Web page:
What Should the US Immigrants Expect from Trump’s Administration?

What Should the US Immigrants Expect from Trump’s Administration?

Now that Donald Trump has been duly elected president of the United States, can we expect to see the man personally roaming the streets of America, tossing illegal aliens into the back of a police van and dumping them over the border back into Mexico? Err…probably not. While it is sometimes hard to separate hyperbole from reality when it comes to figuring out exactly what The Donald intends to do, we can always refer to the man’s 10 point plan on how he intends to deal with one of the most vexing issues in today’s America – illegal immigration. Illegal US immigrants who have already been in America for months or years are wondering what will happen to them?



The Great Wall of Trump
One of the earliest utterances of the Trump campaign relates to the southern border wall he intends to build commencing on day one of his presidency. This will obviously have an effect on those who try to cross into America in the future, but if you’re already here, this is not the part of new immigration policy to worry about. In tandem, the second point of his plan intends to end the catch-and-release policy under Obama. If you’re already here, this doesn’t matter either.

The third point in Trump’s plan is the first that US illegals may need to worry about. He intends to direct local, state, and federal officials to find criminal illegal immigrants, whether roaming the streets or sitting in jail and deport them. If you’re already here and have a crime record since your arrival, Trump wants to send you back home.

Sanctuary Cities
In recent years, almost 20 cities around the United States have followed a policy of noncompliance when it comes to enforcement of federal immigration law. This list includes some of America’s largest cities: New York, Los Angeles, Chicago, Houston, and more. Illegals know that if they can reach one of these areas, the chances are good they won’t be found and deported. Trump intends to end the concept of sanctuary cities and requires laws be enforced immediately.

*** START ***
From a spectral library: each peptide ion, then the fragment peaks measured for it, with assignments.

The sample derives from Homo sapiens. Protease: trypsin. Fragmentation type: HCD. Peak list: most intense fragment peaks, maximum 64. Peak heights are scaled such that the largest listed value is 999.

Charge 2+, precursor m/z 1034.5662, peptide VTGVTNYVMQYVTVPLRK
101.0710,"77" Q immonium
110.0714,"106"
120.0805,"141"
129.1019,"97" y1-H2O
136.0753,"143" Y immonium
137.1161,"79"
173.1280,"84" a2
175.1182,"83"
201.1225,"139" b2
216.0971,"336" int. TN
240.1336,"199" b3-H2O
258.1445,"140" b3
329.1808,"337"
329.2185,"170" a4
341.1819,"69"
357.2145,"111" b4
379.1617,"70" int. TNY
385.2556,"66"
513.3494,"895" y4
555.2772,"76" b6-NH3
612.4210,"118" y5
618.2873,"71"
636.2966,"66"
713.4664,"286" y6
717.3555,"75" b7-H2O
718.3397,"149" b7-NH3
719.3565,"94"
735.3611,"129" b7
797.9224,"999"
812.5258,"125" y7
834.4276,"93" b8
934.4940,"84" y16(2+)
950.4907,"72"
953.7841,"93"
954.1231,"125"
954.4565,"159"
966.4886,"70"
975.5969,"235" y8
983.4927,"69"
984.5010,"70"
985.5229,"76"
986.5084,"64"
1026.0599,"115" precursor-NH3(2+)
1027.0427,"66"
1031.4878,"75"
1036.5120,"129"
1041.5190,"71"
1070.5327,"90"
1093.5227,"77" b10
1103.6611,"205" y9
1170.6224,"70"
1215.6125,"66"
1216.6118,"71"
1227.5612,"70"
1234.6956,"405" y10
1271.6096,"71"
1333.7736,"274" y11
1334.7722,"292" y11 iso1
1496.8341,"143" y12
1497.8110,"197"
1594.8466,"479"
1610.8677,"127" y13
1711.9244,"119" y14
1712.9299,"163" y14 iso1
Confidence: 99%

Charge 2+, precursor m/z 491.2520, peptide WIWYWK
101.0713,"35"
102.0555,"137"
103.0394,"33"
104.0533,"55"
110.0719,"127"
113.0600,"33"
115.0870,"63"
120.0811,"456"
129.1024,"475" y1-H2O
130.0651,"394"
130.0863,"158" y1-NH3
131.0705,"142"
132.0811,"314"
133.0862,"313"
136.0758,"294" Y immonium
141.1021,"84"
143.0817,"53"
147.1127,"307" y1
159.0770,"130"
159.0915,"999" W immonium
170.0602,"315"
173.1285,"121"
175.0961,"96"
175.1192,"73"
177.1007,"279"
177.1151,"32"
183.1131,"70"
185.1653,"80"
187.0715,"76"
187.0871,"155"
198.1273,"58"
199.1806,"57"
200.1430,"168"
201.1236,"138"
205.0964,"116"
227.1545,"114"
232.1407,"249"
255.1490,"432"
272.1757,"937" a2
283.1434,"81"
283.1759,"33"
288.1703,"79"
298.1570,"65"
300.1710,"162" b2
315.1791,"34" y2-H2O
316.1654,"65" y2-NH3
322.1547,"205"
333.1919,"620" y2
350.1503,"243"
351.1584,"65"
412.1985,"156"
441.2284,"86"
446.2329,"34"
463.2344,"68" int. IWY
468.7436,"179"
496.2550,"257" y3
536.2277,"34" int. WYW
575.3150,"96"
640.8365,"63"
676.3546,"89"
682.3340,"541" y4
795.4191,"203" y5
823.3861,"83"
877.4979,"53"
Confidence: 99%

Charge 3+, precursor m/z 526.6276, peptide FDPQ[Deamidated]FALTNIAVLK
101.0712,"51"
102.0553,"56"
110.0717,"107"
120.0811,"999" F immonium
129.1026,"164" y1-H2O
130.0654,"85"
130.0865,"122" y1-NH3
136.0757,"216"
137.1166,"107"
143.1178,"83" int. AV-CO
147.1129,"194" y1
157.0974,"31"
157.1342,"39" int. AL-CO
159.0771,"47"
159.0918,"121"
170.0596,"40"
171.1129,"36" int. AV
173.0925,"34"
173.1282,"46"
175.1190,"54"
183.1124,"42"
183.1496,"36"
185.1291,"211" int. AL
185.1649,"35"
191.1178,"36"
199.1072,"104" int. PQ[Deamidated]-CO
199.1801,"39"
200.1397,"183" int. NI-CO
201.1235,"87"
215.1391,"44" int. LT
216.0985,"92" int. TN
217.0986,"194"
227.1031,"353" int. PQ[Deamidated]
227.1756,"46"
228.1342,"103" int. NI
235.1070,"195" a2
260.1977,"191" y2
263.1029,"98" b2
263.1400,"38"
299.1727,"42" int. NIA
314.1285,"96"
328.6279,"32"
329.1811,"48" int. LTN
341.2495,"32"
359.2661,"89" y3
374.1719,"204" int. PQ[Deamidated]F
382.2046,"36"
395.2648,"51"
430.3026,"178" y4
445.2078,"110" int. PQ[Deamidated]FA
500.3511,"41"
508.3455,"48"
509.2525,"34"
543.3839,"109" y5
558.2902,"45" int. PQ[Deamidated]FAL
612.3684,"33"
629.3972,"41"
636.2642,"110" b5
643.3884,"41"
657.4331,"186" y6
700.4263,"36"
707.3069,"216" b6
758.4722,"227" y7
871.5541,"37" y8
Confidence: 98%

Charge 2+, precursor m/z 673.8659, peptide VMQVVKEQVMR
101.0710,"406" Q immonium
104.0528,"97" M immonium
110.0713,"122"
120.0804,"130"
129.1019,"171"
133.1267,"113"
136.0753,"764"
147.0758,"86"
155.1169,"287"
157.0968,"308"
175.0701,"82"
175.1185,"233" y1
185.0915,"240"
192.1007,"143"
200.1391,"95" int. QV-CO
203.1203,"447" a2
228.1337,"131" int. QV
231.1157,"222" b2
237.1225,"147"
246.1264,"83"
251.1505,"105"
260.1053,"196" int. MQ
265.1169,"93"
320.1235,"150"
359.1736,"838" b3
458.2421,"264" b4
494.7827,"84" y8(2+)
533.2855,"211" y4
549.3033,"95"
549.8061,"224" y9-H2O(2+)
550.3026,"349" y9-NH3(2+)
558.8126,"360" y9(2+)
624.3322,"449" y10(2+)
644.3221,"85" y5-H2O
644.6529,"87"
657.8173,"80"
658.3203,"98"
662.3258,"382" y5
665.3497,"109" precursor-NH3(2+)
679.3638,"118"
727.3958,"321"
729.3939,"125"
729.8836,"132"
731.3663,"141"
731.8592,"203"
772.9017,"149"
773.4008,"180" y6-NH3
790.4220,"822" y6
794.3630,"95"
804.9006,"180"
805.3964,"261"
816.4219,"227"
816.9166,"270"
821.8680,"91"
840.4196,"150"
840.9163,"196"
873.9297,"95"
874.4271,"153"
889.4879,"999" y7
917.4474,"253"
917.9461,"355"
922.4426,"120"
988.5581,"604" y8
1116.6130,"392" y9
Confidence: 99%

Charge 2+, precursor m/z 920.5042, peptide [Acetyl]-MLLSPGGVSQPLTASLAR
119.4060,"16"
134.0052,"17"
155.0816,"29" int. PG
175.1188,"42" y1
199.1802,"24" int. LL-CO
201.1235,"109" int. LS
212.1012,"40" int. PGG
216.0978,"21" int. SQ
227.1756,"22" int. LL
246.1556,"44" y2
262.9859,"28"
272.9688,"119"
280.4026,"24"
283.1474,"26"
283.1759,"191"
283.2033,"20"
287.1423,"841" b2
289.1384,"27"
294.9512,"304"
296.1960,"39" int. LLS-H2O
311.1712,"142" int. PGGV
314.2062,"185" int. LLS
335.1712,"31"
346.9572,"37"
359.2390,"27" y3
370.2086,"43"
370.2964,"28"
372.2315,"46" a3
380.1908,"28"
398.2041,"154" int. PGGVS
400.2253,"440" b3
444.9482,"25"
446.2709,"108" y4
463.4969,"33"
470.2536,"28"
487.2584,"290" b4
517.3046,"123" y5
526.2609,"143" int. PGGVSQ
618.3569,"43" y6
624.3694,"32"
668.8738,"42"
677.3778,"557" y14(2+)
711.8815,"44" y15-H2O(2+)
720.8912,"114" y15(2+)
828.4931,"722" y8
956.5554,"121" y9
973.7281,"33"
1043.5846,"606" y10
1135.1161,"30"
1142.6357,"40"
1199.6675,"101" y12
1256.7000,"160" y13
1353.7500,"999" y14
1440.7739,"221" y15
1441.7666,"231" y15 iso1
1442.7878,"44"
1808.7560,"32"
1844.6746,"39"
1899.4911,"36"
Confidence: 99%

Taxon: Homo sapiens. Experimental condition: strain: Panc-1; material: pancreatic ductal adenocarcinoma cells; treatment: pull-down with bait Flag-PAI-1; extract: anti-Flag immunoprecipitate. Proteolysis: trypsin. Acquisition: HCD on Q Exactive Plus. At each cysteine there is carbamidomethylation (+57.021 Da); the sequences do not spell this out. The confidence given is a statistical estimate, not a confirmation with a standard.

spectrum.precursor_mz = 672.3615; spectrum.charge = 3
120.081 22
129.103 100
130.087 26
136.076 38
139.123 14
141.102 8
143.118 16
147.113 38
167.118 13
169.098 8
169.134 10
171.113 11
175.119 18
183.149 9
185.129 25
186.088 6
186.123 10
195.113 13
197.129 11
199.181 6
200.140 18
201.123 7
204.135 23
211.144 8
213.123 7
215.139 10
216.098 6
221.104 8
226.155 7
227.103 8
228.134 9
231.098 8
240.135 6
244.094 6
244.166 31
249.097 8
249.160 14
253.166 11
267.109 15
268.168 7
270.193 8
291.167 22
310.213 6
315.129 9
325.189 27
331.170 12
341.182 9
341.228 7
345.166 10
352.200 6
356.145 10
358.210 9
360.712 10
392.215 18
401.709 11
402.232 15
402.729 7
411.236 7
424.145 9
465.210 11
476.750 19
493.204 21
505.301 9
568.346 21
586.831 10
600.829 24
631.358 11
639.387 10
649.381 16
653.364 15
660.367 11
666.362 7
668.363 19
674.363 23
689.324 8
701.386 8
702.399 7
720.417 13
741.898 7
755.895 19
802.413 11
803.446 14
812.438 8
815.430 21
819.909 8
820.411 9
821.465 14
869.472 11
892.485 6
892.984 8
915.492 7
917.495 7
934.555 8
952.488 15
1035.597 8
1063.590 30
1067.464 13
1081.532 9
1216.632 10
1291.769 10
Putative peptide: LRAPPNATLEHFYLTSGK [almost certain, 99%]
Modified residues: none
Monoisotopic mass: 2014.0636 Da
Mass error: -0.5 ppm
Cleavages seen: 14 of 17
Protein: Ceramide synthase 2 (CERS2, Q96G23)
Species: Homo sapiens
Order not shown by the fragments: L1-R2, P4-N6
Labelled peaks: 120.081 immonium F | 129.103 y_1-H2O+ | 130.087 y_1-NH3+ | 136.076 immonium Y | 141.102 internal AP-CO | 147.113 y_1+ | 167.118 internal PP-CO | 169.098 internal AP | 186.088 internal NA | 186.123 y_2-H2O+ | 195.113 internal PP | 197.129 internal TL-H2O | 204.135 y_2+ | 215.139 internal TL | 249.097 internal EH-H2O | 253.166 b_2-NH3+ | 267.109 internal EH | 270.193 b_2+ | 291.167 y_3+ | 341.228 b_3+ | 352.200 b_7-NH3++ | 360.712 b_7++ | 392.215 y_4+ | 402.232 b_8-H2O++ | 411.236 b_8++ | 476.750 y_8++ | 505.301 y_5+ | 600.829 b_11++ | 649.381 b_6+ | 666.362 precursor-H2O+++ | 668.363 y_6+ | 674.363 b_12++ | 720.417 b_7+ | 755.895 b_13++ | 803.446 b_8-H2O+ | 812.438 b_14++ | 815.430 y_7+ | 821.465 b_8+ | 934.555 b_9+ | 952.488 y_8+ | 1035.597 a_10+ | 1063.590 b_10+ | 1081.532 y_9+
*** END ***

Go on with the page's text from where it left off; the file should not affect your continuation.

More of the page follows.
No Amnesty
This is the part of Trump’s plan that could have an immediate effect on illegals already living and working in the U.S. He intends to end Obama era amnesties and triple the number of ICE (US Immigrations and Customs Enforcement) agents. With the stated mission to deport any person who has gained illegal access, this puts US immigrants on notice that he or she may be deported at any time and without notice, regardless of how long they have lived or worked here.

It’s difficult to assess the boots-on-the-ground impact the President-elect’s immigration policy will have at this early stage in the game. Much depends on whether he’s a man of his word or campaign stop rhetoric was just that. One would suspect that it would take months, if not years, to hire and train so many additional ICE agents, then implement the processes necessary to undertake a wholesale deportation mission of the millions of illegals already here. If he follows the immigration proposals he has made, to the letter, US-based illegals should be nervous.

Hillary’s Plan
Though largely irrelevant now, the immigration reform plan of Trump’s general election opponent, Hillary Clinton, would have taken a more measured approach to the issue of how to deal with the millions of illegals already in the country. She focused on creating a path to citizenship status that did not include deportation. Obviously, this plan would have been more popular to those living and/or working in the US.

As to which immigration plan would be best, it depends on upon your perspective of the rule of law. If you believe that it’s okay to suspend laws in some instances, such as addressing the real issues of millions of people living in the shadows, then Hillary would be your girl. If you fall on the side of law and order and believe that without laws we don’t have a country, then Trump is your fella. To the millions of families fearful of the day an ICE agent appears at your door, it’s a possibility with a much greater chance of coming to pass if the incoming President Trump fully implements his immigration reform plan.